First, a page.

But the defeated enemy has now refocused its attention on your good, necessary, must win war–one that you praised all during the campaign. Yet, Dr. Zawahiri senses hesitation among us the winners, and renewed zeal among his legions of losers. He wants to recoup the tarnished brand of radical Islam, and even up the score, by taking Kabul for losing Baghdad.
You recently announced that your new strategy was “finalized”, and, indeed, proved that by appointing your man in Kabul, General McChrystal. Now both your strategy and your team are in place, but need more troops to do in Afghanistan what we accomplished in Iraq. Your hot pursuing into Pakistan likewise would require additional reserves.
Still, the call is much easier for you than what faced the evil Bush: a) your Republican opposition is mostly on your side, not demonizing your general as a traitor (cf. General Betray Us) as the left once did in 2006-7; (b) your polls (50%) are higher than those of Bush in late 2006 (35-40%); you are coming off an incredible victory in Iraq, Bush was facing two ongoing wars, which were being written off by the pundits who used to chest-thump for both; and (c) the American people are more likely to support escalation (ca. 45%) than they once did the surge (ca. 30%). (I know that, since I have never gotten more hate mail than in late 2006 / early 2007 for politely suggesting the surge was necessary, would work, and would save lives, both ours and Iraqis.)
But can Noble Peace laureates still escalate in the short term to win a war, save thousands of Afghan lives from a Taliban take-over and ensure that “evil-doers” do not plan another 9/11 from safe havens? Will you—or tiny Norway—determine U.S. foreign policy? Is the medal around your neck a shiny medallion of honor or an albatross sent from a wily bestower?
Some of us had doubts about your ‘let me at ‘em’ stump speeches, and ‘go into Pakistan’ tough talk in 2008. I felt that you were posturing and politicizing the war, given your Democratic opponents’ suggestions that you were weak on national security. As I wrote then, I worried that the goddess Nemesis was watching as you sounded like Patton on Afghanistan and Chamberlain on Iraq—and that an accounting might come due once the theaters were reversed. And so they have, and so the tab is now due.
Is it to make the Norway angry, the elite international community “troubled”, the Left at home “ambiguous” or to finish the job and secure Afghanistan against the odds as we once did in Korea and Iraq—but not in Vietnam?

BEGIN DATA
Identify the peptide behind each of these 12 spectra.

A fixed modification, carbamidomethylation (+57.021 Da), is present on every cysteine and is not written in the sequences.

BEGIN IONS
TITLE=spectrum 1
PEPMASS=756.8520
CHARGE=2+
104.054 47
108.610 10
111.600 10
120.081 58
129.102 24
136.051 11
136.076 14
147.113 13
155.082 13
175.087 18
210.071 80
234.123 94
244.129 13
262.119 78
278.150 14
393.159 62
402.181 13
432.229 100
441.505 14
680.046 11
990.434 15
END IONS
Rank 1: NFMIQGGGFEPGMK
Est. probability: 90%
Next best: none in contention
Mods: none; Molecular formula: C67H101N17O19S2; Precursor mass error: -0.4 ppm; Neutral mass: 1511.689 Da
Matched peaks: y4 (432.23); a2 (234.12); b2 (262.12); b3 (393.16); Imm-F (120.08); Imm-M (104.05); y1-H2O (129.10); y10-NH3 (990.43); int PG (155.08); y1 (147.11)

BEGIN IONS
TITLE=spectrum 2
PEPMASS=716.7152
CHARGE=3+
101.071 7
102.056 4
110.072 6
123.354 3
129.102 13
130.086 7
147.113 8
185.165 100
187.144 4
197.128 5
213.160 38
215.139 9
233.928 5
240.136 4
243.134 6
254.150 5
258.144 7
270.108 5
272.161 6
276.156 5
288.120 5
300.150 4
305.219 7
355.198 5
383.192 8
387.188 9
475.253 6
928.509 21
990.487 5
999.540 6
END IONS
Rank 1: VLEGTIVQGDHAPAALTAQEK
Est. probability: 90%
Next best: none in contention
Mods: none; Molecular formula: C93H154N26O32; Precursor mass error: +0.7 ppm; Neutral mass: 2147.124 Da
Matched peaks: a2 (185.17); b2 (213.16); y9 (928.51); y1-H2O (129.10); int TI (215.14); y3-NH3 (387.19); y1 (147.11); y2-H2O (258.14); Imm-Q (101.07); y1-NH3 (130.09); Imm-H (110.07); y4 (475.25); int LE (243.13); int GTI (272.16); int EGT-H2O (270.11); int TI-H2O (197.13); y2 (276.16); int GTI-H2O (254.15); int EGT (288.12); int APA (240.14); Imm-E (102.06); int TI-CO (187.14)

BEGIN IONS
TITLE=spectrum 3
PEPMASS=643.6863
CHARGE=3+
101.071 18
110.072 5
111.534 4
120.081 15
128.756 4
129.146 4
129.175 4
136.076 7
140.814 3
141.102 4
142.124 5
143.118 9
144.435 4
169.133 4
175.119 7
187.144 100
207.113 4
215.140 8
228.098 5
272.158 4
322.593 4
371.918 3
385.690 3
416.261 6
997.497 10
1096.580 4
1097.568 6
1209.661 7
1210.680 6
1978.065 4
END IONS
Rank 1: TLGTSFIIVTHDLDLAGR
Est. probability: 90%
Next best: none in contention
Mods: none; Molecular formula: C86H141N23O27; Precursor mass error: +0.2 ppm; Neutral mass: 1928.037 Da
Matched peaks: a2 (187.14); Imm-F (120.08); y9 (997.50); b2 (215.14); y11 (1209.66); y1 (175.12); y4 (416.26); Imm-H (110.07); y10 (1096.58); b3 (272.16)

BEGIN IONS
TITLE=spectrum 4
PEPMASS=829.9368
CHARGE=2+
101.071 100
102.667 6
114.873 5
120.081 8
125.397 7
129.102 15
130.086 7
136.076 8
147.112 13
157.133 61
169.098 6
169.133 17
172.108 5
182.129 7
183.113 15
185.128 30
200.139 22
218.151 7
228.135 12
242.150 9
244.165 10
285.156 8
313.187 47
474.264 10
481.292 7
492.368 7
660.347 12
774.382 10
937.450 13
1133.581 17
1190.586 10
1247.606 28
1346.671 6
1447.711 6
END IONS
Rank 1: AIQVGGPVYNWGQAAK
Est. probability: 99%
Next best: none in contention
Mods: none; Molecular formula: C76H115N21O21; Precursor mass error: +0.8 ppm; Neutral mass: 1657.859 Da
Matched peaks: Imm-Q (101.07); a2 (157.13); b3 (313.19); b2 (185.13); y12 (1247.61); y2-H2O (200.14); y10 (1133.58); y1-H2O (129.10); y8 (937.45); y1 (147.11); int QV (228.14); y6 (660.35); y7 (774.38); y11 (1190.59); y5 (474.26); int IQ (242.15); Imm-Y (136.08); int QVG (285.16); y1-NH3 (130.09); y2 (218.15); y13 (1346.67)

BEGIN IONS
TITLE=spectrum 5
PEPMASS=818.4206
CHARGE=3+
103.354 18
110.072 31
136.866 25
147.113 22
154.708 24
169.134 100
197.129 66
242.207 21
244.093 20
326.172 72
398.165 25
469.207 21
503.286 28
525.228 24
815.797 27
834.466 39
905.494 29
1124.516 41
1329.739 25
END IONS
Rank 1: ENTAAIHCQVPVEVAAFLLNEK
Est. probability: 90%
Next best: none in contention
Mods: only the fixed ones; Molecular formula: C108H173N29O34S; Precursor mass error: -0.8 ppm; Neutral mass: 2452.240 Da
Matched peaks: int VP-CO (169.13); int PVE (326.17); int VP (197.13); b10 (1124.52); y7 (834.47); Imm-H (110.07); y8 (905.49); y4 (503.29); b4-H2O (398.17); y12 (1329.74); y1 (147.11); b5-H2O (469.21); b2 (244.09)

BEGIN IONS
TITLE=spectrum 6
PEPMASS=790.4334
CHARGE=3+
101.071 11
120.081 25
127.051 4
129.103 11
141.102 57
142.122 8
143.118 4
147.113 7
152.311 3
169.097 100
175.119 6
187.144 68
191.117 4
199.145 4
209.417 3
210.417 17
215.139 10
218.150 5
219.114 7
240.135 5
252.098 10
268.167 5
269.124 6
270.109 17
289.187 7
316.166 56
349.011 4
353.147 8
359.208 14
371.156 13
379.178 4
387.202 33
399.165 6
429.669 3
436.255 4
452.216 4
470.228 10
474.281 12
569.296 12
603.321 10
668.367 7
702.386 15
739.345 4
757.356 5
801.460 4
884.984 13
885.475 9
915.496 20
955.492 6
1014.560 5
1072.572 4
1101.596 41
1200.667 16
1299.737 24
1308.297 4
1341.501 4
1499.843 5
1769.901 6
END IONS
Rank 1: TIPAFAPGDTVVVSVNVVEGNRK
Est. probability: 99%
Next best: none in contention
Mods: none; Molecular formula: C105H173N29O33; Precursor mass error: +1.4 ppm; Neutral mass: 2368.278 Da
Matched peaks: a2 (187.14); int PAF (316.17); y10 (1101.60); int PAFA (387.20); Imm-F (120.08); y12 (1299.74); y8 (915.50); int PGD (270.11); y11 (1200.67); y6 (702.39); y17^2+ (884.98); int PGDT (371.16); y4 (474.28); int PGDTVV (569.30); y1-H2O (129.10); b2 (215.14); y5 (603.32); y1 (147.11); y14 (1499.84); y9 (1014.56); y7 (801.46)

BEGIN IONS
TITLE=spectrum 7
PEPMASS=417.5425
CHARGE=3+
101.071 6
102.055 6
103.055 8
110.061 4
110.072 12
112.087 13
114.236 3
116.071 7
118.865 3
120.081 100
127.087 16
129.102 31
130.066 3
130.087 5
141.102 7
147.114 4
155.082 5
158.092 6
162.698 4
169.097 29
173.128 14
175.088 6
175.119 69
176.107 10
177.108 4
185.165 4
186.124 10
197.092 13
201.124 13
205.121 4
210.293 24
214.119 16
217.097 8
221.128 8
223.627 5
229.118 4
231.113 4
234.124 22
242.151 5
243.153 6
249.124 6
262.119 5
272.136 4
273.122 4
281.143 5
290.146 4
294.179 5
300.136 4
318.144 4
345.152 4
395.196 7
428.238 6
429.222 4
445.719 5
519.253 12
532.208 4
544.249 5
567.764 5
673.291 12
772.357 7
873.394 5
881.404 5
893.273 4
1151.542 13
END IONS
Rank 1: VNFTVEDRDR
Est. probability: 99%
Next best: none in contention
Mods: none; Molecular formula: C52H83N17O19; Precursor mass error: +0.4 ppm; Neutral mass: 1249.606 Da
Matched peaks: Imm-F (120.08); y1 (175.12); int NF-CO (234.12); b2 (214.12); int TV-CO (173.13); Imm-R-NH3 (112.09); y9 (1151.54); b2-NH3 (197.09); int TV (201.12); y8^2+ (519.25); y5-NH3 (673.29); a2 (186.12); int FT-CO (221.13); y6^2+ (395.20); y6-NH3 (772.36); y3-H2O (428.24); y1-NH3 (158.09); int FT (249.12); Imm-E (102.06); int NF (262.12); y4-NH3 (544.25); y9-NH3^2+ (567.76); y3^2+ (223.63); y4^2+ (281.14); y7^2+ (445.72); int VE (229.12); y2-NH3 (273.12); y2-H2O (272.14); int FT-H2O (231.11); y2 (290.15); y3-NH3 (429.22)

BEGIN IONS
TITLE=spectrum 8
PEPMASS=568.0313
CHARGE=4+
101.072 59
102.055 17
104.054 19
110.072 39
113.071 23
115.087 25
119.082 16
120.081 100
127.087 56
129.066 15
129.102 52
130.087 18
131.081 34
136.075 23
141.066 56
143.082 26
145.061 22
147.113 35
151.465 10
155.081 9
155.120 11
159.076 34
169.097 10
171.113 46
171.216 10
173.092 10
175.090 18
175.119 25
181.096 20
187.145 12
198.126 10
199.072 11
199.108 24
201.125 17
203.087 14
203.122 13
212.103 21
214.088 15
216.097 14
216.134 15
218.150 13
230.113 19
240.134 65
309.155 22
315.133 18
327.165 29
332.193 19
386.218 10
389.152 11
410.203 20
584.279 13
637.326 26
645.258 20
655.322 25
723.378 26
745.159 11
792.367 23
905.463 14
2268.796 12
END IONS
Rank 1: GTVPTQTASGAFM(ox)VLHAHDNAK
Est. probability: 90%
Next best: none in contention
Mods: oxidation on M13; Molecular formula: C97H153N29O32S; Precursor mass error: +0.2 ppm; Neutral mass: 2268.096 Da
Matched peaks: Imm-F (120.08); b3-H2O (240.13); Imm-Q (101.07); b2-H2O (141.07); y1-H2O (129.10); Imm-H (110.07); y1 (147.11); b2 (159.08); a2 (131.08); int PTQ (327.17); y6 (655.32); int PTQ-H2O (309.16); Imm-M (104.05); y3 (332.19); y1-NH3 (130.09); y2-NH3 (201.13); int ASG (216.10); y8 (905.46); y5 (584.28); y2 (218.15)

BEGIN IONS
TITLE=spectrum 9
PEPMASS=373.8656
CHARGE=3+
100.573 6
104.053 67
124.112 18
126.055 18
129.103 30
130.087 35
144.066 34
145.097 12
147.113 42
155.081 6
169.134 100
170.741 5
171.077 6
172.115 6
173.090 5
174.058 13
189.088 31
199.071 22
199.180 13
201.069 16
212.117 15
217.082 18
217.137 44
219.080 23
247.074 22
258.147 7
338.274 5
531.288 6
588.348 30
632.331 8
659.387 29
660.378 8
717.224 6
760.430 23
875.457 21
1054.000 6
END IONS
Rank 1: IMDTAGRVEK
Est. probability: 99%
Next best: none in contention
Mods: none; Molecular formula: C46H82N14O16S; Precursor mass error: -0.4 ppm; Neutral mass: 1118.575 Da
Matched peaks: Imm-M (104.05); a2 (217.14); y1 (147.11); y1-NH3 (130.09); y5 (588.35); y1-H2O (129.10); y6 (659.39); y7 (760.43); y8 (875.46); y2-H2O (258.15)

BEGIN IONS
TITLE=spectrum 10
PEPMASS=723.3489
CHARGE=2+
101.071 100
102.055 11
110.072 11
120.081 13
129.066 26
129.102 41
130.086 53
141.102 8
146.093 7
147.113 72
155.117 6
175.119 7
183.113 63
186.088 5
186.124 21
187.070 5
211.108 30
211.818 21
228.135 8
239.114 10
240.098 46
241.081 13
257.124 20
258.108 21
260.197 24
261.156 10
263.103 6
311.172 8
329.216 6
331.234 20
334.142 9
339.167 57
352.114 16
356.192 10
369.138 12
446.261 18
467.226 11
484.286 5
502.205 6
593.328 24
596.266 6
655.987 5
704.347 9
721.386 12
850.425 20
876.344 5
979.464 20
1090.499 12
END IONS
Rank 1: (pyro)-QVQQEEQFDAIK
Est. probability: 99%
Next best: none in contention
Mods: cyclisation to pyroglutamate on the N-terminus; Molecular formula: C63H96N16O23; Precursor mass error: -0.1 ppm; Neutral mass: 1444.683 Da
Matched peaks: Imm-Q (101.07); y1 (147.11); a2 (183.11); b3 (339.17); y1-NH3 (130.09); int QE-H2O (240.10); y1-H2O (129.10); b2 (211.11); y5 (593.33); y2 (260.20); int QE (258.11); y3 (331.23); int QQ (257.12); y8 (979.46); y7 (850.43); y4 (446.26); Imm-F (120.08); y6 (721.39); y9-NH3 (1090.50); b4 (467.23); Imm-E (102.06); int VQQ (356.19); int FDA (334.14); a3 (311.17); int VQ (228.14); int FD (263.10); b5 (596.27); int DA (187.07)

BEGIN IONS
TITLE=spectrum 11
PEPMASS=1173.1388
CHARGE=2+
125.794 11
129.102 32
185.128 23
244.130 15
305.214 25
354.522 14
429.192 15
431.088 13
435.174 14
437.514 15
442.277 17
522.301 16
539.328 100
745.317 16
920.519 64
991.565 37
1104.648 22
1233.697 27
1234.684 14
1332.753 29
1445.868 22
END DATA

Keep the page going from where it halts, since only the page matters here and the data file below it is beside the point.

Do the Right Thing?
It is not an easy call, either politically or militarily. But still the choice is one far easier than the prior surge—given our unprecedented strength, the ability of liberal Presidents to calm Pavlovian anti-war outbursts, and the fact that we are fighting a nasty form of fascism, not a boutique sort of communism that appeals to the ignorant. (A cap-and-trade, gay-marriage, anti-American may find an Ortega or Castro romantic in a way he does not bin Laden or Zawahiri.)
So you can (1) get out, watch a general slaughter and boat-person-like overland exodus of the doomed; blame Bush, borrowing the language you employed against Iraq in 2007-8—and enjoy the acclaim accorded to laureates with troubled brows and bitten lips;
Or (2) you can sort of, kinda, maybe, maybe not, vote present, and continue as we are now, hoping we don’t lose as we don’t win. It’s the LBJ choice, counting on the sympathetic New York Times and NBC and Newsweek for a bit longer not to turn on you, and so will ignore the ‘tolerable” monthly body count;
Or (3) you can offend your liberal base, snub you sponsors in Oslo, and send in another 40,000. That would mean Churchillian talk of winning, a visit to the theater, and a FDR-like encouragement of the troops.
You might have to define the Taliban for what it is—a fascistic sort of murderous religious zealots—and lay out the objectives at hand: freedom for the Afghan people to govern themselves, with a message to radical Islam that never again will they plot the destruction of the US from a safe haven.
If you pick the easy 1, your friends will praise you not as expedient, but “brave”, “principled, and “daring.”
The even easier choice 2 ensures you grudging report, more disdain for Bush, and a neutral issue that neither hurts nor helps you in 2010. You may still do the old “Bush did it” to me thing and staunch the bleeding. Your “ordeal” and “agony” will earn Newsweek essays daily, and photos of you walking troubled and alone in the Rose garden.
But 3? That offends both your base, the Europeans, and even the public—and helps only the soldiers out on the frontier, sometimes outnumbered and outgunned. They are fighting and dying for a vision of freedom and security that they once took as sincere when they landed in that godforsaken country to fight godforsaken enemies from the 7th century. Do 3 and you will be surprised at the number of us who did not vote for you, but who will support your decision—even as casualties mount in the short term from the surge, and those who voted for you turn on you.
It is not easy, and a lot harder than campaigning. But that’s what Presidents do—they are trashed while they are in office, and judged fairly only when they are retired or beyond.